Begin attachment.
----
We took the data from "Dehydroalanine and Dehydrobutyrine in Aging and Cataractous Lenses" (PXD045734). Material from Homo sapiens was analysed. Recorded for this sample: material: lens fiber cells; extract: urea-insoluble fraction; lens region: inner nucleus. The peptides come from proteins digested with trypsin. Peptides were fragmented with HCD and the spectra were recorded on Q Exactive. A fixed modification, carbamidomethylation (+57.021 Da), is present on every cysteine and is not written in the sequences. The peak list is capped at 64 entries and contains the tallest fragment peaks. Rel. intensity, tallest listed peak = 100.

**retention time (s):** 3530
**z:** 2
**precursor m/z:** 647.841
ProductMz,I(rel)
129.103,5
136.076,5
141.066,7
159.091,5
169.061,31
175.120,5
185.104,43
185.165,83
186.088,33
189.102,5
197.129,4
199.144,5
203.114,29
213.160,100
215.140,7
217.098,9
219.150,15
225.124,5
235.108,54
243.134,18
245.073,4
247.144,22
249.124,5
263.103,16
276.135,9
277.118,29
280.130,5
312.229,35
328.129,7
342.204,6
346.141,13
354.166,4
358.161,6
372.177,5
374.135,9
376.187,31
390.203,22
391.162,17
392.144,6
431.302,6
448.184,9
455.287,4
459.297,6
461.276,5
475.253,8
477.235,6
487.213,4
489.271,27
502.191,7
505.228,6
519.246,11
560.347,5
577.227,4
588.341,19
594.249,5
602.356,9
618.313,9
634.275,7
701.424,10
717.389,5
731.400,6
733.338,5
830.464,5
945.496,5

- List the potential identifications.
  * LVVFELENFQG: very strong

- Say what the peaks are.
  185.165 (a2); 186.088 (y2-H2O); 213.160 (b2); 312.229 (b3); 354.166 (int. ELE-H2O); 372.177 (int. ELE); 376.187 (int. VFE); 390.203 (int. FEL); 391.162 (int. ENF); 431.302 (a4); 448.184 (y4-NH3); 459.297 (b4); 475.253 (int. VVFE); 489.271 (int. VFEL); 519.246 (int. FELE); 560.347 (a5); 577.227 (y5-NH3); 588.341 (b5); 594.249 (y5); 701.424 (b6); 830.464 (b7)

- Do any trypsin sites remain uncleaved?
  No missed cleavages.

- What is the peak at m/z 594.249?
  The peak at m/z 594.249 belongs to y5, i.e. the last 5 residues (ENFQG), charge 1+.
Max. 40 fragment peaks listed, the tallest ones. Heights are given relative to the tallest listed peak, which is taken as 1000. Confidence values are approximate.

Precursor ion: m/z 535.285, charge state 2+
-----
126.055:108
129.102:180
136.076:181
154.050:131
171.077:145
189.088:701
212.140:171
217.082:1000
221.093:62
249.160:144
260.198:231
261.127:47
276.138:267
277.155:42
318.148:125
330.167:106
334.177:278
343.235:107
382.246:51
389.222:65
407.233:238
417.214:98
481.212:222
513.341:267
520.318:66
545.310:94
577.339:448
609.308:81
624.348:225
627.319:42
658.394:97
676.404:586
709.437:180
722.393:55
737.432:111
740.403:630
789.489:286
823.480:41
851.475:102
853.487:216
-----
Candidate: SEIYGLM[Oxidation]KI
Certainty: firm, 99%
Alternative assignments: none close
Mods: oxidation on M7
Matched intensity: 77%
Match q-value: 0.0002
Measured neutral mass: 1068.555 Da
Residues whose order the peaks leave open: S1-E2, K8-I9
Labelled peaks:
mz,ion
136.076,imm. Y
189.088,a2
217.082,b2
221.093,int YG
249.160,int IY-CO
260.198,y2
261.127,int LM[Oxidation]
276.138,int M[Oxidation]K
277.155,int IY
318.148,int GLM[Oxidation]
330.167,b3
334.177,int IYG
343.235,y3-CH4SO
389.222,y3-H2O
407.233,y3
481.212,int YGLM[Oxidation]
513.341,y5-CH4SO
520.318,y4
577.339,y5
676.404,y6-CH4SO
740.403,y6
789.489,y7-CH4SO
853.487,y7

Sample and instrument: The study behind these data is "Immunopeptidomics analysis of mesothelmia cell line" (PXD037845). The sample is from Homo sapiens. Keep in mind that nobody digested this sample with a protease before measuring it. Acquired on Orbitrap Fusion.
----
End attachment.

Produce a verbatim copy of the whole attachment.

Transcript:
We took the data from "Dehydroalanine and Dehydrobutyrine in Aging and Cataractous Lenses" (PXD045734). Material from Homo sapiens was analysed. Recorded for this sample: material: lens fiber cells; extract: urea-insoluble fraction; lens region: inner nucleus. The peptides come from proteins digested with trypsin. Peptides were fragmented with HCD and the spectra were recorded on Q Exactive. A fixed modification, carbamidomethylation (+57.021 Da), is present on every cysteine and is not written in the sequences. The peak list is capped at 64 entries and contains the tallest fragment peaks. Rel. intensity, tallest listed peak = 100.

**retention time (s):** 3530
**z:** 2
**precursor m/z:** 647.841
ProductMz,I(rel)
129.103,5
136.076,5
141.066,7
159.091,5
169.061,31
175.120,5
185.104,43
185.165,83
186.088,33
189.102,5
197.129,4
199.144,5
203.114,29
213.160,100
215.140,7
217.098,9
219.150,15
225.124,5
235.108,54
243.134,18
245.073,4
247.144,22
249.124,5
263.103,16
276.135,9
277.118,29
280.130,5
312.229,35
328.129,7
342.204,6
346.141,13
354.166,4
358.161,6
372.177,5
374.135,9
376.187,31
390.203,22
391.162,17
392.144,6
431.302,6
448.184,9
455.287,4
459.297,6
461.276,5
475.253,8
477.235,6
487.213,4
489.271,27
502.191,7
505.228,6
519.246,11
560.347,5
577.227,4
588.341,19
594.249,5
602.356,9
618.313,9
634.275,7
701.424,10
717.389,5
731.400,6
733.338,5
830.464,5
945.496,5

- List the potential identifications.
  * LVVFELENFQG: very strong

- Say what the peaks are.
  185.165 (a2); 186.088 (y2-H2O); 213.160 (b2); 312.229 (b3); 354.166 (int. ELE-H2O); 372.177 (int. ELE); 376.187 (int. VFE); 390.203 (int. FEL); 391.162 (int. ENF); 431.302 (a4); 448.184 (y4-NH3); 459.297 (b4); 475.253 (int. VVFE); 489.271 (int. VFEL); 519.246 (int. FELE); 560.347 (a5); 577.227 (y5-NH3); 588.341 (b5); 594.249 (y5); 701.424 (b6); 830.464 (b7)

- Do any trypsin sites remain uncleaved?
  No missed cleavages.

- What is the peak at m/z 594.249?
  The peak at m/z 594.249 belongs to y5, i.e. the last 5 residues (ENFQG), charge 1+.
Max. 40 fragment peaks listed, the tallest ones. Heights are given relative to the tallest listed peak, which is taken as 1000. Confidence values are approximate.

Precursor ion: m/z 535.285, charge state 2+
-----
126.055:108
129.102:180
136.076:181
154.050:131
171.077:145
189.088:701
212.140:171
217.082:1000
221.093:62
249.160:144
260.198:231
261.127:47
276.138:267
277.155:42
318.148:125
330.167:106
334.177:278
343.235:107
382.246:51
389.222:65
407.233:238
417.214:98
481.212:222
513.341:267
520.318:66
545.310:94
577.339:448
609.308:81
624.348:225
627.319:42
658.394:97
676.404:586
709.437:180
722.393:55
737.432:111
740.403:630
789.489:286
823.480:41
851.475:102
853.487:216
-----
Candidate: SEIYGLM[Oxidation]KI
Certainty: firm, 99%
Alternative assignments: none close
Mods: oxidation on M7
Matched intensity: 77%
Match q-value: 0.0002
Measured neutral mass: 1068.555 Da
Residues whose order the peaks leave open: S1-E2, K8-I9
Labelled peaks:
mz,ion
136.076,imm. Y
189.088,a2
217.082,b2
221.093,int YG
249.160,int IY-CO
260.198,y2
261.127,int LM[Oxidation]
276.138,int M[Oxidation]K
277.155,int IY
318.148,int GLM[Oxidation]
330.167,b3
334.177,int IYG
343.235,y3-CH4SO
389.222,y3-H2O
407.233,y3
481.212,int YGLM[Oxidation]
513.341,y5-CH4SO
520.318,y4
577.339,y5
676.404,y6-CH4SO
740.403,y6
789.489,y7-CH4SO
853.487,y7

Sample and instrument: The study behind these data is "Immunopeptidomics analysis of mesothelmia cell line" (PXD037845). The sample is from Homo sapiens. Keep in mind that nobody digested this sample with a protease before measuring it. Acquired on Orbitrap Fusion.